A sight as common in Riyadh as the towering skyscrapers and urban sprawl is that of massive construction projects and half finished buildings. Indeed, the skyline is perhaps as full of buildings in the process of being constructed as it is of finished ones. Everywhere you look, you can see construction crews busy at work building new infrastructure, new malls, new houses, and new skyscrapers. Riyadh is experiencing a massive construction boom, transforming the barren desert into a thriving urban center.
Saudi Arabia is like some of the other Gulf countries, which are experiencing their own rapid urbanization and construction boom. This is perhaps a testament to the vast amounts of wealth they have to use to spend on such projects and their desire to develop their small, rural communities into major cities with modern infrastructure and massive buildings. As these countries continue to expand in population and economic strength, the size and complexity of their urban centers will undoubtedly continue to expand as well. The sights and sounds of construction here in Riyadh provide ample evidence to this fact.
Most of Riyadh is new, having been transformed into this massive city in only a few decades. This has coincided with a massive growth in population, from around only 150,000 people living in the city in the 1960s to the over 5 million inhabitants it has today. As a result, most of the buildings visible in the Riyadh skyline today are new, and their futuristic architectural designs and modern building materials demonstrate that. Many of these buildings will become commercial centers, reflecting the growing strength of the Saudi economy. Others will become towering residential buildings, needed for Riyadh’s burgeoning population and growing size.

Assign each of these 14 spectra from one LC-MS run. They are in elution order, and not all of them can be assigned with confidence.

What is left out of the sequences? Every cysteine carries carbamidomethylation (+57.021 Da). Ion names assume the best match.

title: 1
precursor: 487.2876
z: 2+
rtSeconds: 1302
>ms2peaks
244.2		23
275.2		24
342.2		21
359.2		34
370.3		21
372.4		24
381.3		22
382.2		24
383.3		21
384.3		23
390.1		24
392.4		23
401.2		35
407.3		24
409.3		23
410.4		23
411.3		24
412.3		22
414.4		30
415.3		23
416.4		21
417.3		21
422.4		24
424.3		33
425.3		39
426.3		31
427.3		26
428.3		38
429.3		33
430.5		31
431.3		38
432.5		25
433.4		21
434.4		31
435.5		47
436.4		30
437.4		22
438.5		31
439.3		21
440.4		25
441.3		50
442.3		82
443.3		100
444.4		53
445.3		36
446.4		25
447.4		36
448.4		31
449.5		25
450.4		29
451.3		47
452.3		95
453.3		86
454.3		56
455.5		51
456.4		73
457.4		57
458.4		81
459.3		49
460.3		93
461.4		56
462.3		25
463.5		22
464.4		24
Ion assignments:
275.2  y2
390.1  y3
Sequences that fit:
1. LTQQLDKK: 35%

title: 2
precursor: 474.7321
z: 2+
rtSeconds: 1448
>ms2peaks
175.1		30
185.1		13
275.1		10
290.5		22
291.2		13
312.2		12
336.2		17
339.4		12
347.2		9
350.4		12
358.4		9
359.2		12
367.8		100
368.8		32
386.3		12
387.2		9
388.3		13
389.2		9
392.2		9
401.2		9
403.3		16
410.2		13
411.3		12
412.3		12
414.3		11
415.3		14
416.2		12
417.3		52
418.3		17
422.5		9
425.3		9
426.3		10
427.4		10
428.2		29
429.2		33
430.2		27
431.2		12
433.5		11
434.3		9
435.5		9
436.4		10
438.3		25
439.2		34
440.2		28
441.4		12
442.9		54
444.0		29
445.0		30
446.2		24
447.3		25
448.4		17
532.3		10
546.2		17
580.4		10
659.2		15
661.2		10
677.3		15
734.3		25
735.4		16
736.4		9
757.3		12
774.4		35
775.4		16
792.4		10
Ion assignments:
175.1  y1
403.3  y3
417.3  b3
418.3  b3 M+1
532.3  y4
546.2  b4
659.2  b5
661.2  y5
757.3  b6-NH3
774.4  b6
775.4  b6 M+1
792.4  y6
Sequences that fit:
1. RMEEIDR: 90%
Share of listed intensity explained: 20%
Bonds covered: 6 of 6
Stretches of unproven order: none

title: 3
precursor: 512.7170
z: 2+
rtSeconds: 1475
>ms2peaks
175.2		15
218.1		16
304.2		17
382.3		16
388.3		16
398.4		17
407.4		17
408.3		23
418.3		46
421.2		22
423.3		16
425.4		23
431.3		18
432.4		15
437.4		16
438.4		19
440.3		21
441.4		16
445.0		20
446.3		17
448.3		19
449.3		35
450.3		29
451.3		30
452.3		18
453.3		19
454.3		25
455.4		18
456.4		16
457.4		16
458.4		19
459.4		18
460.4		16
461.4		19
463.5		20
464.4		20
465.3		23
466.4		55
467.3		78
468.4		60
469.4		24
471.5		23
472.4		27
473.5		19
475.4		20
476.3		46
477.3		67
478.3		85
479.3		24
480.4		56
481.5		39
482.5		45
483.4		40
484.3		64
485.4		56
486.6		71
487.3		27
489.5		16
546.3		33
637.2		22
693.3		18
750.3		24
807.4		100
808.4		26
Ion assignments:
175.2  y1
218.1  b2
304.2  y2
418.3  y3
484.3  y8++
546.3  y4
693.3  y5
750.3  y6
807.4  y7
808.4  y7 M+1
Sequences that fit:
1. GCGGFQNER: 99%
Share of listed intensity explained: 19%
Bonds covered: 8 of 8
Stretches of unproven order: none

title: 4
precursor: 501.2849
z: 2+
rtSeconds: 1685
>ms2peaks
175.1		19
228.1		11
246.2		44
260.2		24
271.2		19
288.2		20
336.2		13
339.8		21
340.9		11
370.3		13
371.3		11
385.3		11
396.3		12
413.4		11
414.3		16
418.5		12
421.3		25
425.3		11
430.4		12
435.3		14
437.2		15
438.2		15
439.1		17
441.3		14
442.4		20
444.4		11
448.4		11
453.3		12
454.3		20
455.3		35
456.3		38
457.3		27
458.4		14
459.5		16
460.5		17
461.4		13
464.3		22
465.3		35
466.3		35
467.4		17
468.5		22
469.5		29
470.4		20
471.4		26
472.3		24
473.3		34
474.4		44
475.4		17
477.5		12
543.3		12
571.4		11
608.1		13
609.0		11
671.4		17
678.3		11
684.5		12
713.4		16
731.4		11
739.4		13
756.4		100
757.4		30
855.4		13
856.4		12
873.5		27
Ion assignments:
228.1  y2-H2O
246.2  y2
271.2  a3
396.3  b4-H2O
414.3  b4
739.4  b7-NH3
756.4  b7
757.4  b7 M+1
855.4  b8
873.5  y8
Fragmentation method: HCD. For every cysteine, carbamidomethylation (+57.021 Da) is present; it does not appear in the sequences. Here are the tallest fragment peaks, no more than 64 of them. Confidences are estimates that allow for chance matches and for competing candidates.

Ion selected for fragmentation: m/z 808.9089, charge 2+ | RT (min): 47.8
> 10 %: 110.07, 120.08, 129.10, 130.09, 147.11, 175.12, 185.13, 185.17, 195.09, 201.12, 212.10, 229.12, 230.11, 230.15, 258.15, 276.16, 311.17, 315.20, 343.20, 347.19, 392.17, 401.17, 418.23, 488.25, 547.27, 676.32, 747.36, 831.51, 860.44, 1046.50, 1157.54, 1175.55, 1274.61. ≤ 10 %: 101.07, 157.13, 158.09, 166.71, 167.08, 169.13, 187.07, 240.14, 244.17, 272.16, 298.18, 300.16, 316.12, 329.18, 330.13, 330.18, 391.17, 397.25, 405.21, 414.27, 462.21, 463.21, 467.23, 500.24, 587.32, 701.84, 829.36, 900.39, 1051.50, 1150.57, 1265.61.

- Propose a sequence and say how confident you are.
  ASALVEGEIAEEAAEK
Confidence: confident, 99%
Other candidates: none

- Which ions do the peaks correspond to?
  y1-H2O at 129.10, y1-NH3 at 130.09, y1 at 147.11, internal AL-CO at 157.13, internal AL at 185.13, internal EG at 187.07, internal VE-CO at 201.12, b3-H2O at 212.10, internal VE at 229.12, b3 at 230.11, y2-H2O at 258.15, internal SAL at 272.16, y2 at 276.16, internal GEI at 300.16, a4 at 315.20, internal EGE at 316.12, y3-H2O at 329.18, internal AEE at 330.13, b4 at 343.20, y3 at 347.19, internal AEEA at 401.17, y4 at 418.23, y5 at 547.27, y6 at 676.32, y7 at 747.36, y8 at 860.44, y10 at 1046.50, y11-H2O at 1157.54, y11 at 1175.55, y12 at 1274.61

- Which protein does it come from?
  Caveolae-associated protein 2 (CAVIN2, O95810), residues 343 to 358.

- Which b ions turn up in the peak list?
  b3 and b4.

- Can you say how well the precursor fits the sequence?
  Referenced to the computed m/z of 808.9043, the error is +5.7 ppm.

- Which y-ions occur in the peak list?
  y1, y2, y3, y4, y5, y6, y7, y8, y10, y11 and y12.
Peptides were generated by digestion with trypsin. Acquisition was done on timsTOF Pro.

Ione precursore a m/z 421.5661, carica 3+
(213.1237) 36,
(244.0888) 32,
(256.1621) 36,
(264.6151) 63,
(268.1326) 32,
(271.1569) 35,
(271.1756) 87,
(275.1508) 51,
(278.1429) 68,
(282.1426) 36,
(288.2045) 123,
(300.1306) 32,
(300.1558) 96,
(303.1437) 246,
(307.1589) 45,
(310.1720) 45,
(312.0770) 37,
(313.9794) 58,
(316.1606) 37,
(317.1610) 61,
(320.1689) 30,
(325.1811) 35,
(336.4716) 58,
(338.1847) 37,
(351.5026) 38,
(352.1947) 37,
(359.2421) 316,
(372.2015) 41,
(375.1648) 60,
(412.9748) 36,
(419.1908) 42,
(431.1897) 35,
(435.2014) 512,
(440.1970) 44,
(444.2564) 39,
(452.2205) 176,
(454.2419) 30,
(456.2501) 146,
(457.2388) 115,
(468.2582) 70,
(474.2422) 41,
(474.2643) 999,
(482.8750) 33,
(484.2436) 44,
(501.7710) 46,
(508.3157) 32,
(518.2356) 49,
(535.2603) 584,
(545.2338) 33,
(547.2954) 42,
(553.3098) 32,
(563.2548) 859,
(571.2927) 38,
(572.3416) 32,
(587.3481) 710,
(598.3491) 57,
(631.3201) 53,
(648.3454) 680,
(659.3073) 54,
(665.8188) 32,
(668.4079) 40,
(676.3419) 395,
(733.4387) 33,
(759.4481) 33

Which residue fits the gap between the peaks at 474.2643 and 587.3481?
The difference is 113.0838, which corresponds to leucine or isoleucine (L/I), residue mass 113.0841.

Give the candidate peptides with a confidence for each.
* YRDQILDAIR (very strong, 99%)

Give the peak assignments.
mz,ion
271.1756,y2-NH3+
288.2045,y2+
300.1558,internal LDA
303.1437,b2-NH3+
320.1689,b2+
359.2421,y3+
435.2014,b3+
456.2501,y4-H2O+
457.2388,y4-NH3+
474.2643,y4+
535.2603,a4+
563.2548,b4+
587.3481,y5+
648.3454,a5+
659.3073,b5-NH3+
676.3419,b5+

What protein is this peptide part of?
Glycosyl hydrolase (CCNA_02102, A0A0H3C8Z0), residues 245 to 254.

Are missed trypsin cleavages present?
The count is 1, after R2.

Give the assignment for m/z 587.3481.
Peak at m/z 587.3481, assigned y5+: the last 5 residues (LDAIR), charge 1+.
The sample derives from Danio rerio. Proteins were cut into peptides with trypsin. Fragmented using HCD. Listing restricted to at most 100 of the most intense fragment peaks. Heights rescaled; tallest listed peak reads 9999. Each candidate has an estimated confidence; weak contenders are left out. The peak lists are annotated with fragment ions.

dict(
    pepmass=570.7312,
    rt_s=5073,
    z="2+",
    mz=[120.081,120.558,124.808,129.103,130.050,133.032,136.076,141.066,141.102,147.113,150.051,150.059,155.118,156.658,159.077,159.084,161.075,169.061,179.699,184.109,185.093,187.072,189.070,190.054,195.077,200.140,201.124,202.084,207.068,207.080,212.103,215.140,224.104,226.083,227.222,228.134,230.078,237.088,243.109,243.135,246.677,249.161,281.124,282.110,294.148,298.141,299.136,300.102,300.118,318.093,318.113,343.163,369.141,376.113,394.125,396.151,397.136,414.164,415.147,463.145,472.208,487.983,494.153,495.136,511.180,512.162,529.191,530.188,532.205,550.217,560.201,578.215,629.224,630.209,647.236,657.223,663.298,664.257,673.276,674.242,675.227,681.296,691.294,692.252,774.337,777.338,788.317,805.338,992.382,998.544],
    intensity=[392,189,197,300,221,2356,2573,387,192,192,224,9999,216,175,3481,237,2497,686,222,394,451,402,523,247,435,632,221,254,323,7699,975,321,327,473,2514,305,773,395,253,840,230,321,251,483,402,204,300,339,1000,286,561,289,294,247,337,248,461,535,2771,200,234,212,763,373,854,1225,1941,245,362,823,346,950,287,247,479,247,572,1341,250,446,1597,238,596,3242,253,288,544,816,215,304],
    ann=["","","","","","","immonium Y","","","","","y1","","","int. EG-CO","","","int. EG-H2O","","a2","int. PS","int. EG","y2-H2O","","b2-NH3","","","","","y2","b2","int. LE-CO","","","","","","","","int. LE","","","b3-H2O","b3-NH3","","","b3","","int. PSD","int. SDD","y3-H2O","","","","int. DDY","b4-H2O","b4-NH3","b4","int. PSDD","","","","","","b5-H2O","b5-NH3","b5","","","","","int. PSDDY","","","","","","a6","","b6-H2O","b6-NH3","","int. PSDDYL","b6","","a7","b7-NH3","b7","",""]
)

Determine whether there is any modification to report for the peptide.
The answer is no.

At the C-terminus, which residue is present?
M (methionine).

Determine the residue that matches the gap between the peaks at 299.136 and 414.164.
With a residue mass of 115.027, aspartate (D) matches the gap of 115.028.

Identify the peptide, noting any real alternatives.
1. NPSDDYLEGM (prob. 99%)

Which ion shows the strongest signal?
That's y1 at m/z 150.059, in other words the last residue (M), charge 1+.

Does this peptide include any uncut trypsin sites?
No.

Riyadh is one of Saudi Arabia’s fastest growing cities and its population is expected to grow even further, with some estimates calling for up to 8 million people living in the city in the 2030s. Today, Riyadh’s infrastructure is unable to handle the huge amounts of vehicles needed to transport such a large population. Traffic jams are common, a reality we experienced firsthand when stuck for nearly an hour in traffic as we made our way from the airport to the hotel. To solve this problem, Riyadh will soon begin yet another construction project: a massive public transportation system that will include buses and a new subway. According to its designers and advocates, who we talked to when visiting King Saud University, this new transportation system will significantly ease the amount of traffic on Riyadh’s roads once completed. As someone who has often had to suffer from long commutes and busy traffic, I’m sure that Riyadh’s population will be appreciative of this new infrastructure.
Saudi Arabia’s building boom makes apparent to anyone who experiences it that the Kingdom is in the process of a major transformation. This land of desert is becoming a land of cities and urban sprawl, showing that Saudi Arabia is quickly entering a new period of modernity. Whether Riyadh’s rapid pace of construction and ambitious building plans will continue cannot be predicted, but it is clear right now that the Saudis’ have high hopes for their capital city. For an observer of the Saudi skyline, the cranes and scaffolding show that the Saudi economy is booming and that the Kingdom is on its way up, both figuratively and literally.